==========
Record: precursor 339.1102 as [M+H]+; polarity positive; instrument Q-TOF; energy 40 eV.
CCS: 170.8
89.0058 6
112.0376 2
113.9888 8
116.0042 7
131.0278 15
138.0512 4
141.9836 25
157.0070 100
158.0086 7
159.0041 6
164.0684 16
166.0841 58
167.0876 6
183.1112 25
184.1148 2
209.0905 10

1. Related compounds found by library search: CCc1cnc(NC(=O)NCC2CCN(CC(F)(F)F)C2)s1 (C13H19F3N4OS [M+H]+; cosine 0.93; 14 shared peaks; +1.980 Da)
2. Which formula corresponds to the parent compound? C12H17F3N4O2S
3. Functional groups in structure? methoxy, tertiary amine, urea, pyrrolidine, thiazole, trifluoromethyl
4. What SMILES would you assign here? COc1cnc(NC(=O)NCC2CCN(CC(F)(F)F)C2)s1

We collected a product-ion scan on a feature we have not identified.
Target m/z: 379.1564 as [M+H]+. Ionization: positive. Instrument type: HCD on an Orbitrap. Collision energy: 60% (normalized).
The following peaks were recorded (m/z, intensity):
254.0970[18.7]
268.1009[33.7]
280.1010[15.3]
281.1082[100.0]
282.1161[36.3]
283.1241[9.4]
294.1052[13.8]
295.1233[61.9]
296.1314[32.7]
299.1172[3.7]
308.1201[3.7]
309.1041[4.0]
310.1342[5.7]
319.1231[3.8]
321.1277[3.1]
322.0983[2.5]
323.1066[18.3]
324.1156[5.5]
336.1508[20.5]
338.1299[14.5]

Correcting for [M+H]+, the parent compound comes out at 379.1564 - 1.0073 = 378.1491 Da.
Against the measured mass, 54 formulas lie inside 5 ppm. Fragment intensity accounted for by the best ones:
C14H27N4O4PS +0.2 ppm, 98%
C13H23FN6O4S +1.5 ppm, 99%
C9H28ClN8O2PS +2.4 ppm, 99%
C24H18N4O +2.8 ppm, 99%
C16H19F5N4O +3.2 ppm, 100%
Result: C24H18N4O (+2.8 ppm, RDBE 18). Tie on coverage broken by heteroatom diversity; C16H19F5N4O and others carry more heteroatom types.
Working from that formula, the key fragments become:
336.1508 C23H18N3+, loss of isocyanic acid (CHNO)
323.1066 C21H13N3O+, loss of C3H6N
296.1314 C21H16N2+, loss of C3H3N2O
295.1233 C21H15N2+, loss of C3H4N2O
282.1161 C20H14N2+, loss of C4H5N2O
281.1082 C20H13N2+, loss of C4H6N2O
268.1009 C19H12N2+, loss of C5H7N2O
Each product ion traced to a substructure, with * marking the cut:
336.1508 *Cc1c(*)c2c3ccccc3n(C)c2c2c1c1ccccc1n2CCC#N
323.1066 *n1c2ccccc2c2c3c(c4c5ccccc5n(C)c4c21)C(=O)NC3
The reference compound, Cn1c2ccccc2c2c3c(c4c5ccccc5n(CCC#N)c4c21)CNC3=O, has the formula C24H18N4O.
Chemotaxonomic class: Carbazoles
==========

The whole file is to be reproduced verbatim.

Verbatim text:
Record: precursor 339.1102 as [M+H]+; polarity positive; instrument Q-TOF; energy 40 eV.
CCS: 170.8
89.0058 6
112.0376 2
113.9888 8
116.0042 7
131.0278 15
138.0512 4
141.9836 25
157.0070 100
158.0086 7
159.0041 6
164.0684 16
166.0841 58
167.0876 6
183.1112 25
184.1148 2
209.0905 10

1. Related compounds found by library search: CCc1cnc(NC(=O)NCC2CCN(CC(F)(F)F)C2)s1 (C13H19F3N4OS [M+H]+; cosine 0.93; 14 shared peaks; +1.980 Da)
2. Which formula corresponds to the parent compound? C12H17F3N4O2S
3. Functional groups in structure? methoxy, tertiary amine, urea, pyrrolidine, thiazole, trifluoromethyl
4. What SMILES would you assign here? COc1cnc(NC(=O)NCC2CCN(CC(F)(F)F)C2)s1

We collected a product-ion scan on a feature we have not identified.
Target m/z: 379.1564 as [M+H]+. Ionization: positive. Instrument type: HCD on an Orbitrap. Collision energy: 60% (normalized).
The following peaks were recorded (m/z, intensity):
254.0970[18.7]
268.1009[33.7]
280.1010[15.3]
281.1082[100.0]
282.1161[36.3]
283.1241[9.4]
294.1052[13.8]
295.1233[61.9]
296.1314[32.7]
299.1172[3.7]
308.1201[3.7]
309.1041[4.0]
310.1342[5.7]
319.1231[3.8]
321.1277[3.1]
322.0983[2.5]
323.1066[18.3]
324.1156[5.5]
336.1508[20.5]
338.1299[14.5]

Correcting for [M+H]+, the parent compound comes out at 379.1564 - 1.0073 = 378.1491 Da.
Against the measured mass, 54 formulas lie inside 5 ppm. Fragment intensity accounted for by the best ones:
C14H27N4O4PS +0.2 ppm, 98%
C13H23FN6O4S +1.5 ppm, 99%
C9H28ClN8O2PS +2.4 ppm, 99%
C24H18N4O +2.8 ppm, 99%
C16H19F5N4O +3.2 ppm, 100%
Result: C24H18N4O (+2.8 ppm, RDBE 18). Tie on coverage broken by heteroatom diversity; C16H19F5N4O and others carry more heteroatom types.
Working from that formula, the key fragments become:
336.1508 C23H18N3+, loss of isocyanic acid (CHNO)
323.1066 C21H13N3O+, loss of C3H6N
296.1314 C21H16N2+, loss of C3H3N2O
295.1233 C21H15N2+, loss of C3H4N2O
282.1161 C20H14N2+, loss of C4H5N2O
281.1082 C20H13N2+, loss of C4H6N2O
268.1009 C19H12N2+, loss of C5H7N2O
Each product ion traced to a substructure, with * marking the cut:
336.1508 *Cc1c(*)c2c3ccccc3n(C)c2c2c1c1ccccc1n2CCC#N
323.1066 *n1c2ccccc2c2c3c(c4c5ccccc5n(C)c4c21)C(=O)NC3
The reference compound, Cn1c2ccccc2c2c3c(c4c5ccccc5n(CCC#N)c4c21)CNC3=O, has the formula C24H18N4O.
Chemotaxonomic class: Carbazoles